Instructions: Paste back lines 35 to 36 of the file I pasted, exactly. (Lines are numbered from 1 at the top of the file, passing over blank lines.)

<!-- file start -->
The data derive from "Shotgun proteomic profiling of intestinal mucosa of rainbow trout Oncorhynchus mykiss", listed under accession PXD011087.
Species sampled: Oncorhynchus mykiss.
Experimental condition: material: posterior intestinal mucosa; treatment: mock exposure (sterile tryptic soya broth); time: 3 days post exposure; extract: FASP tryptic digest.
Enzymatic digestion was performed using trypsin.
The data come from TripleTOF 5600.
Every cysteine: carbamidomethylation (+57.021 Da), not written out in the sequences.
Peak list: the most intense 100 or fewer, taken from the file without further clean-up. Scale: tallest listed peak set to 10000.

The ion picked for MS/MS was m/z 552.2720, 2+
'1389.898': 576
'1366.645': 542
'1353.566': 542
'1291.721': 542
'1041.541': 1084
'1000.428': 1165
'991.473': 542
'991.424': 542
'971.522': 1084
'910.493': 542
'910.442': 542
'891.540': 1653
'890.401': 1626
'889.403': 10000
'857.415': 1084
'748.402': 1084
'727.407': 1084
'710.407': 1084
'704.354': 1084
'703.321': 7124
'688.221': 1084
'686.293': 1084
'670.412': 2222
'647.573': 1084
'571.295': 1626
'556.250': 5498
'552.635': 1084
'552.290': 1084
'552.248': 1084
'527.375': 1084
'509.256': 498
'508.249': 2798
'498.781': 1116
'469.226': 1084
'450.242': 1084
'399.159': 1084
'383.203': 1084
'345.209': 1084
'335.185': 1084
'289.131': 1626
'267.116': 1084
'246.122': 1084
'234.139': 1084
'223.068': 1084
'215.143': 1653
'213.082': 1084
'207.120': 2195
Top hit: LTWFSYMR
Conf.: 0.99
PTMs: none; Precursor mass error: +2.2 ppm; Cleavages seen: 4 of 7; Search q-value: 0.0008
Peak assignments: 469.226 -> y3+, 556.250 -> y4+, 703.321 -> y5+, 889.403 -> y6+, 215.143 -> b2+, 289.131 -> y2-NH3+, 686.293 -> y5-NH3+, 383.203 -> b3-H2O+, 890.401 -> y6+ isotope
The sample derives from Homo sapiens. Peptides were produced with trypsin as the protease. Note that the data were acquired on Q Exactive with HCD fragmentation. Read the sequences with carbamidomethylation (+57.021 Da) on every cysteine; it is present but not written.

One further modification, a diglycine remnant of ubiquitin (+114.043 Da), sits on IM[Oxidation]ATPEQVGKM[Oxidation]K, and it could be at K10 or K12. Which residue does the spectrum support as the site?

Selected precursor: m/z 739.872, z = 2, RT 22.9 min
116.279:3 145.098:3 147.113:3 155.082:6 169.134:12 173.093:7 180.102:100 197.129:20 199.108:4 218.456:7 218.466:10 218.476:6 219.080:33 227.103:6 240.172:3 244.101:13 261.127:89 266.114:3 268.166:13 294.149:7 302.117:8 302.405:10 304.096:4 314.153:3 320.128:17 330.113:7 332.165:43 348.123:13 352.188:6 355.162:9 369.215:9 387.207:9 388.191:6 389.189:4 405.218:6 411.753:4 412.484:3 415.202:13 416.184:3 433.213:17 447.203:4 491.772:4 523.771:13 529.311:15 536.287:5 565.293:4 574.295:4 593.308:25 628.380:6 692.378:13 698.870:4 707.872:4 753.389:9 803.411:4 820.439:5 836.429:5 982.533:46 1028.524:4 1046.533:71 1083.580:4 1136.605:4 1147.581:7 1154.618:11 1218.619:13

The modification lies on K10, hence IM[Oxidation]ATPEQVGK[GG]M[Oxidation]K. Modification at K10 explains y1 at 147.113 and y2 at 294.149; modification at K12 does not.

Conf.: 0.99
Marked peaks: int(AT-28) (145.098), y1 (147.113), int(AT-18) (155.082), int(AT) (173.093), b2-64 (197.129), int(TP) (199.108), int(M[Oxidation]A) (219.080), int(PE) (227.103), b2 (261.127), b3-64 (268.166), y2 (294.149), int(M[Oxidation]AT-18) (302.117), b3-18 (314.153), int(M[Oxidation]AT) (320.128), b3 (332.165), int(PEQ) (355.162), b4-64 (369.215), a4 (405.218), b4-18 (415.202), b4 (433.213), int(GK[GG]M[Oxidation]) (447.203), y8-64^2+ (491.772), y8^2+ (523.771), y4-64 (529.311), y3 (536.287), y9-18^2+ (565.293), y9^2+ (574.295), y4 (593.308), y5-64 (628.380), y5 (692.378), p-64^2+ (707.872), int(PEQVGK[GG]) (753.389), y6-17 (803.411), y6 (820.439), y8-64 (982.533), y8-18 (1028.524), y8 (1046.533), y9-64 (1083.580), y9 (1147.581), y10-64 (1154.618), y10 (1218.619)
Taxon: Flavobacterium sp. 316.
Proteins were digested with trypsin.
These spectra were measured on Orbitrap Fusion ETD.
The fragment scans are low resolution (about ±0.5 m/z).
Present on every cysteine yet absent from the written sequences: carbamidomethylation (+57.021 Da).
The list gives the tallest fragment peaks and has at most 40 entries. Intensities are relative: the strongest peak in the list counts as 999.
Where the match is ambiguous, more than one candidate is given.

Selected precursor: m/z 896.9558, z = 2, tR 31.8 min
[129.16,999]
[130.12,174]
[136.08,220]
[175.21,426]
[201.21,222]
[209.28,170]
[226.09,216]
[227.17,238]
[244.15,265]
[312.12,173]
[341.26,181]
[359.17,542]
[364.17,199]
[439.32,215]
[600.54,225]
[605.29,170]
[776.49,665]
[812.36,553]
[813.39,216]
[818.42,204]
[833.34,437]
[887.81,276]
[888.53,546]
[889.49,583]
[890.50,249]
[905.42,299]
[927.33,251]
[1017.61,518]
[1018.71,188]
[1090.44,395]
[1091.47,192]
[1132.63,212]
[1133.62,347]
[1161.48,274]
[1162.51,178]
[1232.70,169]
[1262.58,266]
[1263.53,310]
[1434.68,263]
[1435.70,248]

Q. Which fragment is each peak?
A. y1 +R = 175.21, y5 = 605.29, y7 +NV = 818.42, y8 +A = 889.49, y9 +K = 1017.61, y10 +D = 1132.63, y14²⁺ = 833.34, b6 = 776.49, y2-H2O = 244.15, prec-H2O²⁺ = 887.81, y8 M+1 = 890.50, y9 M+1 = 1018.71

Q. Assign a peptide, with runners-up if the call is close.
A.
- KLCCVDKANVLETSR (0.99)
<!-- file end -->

'552.635': 1084
'552.290': 1084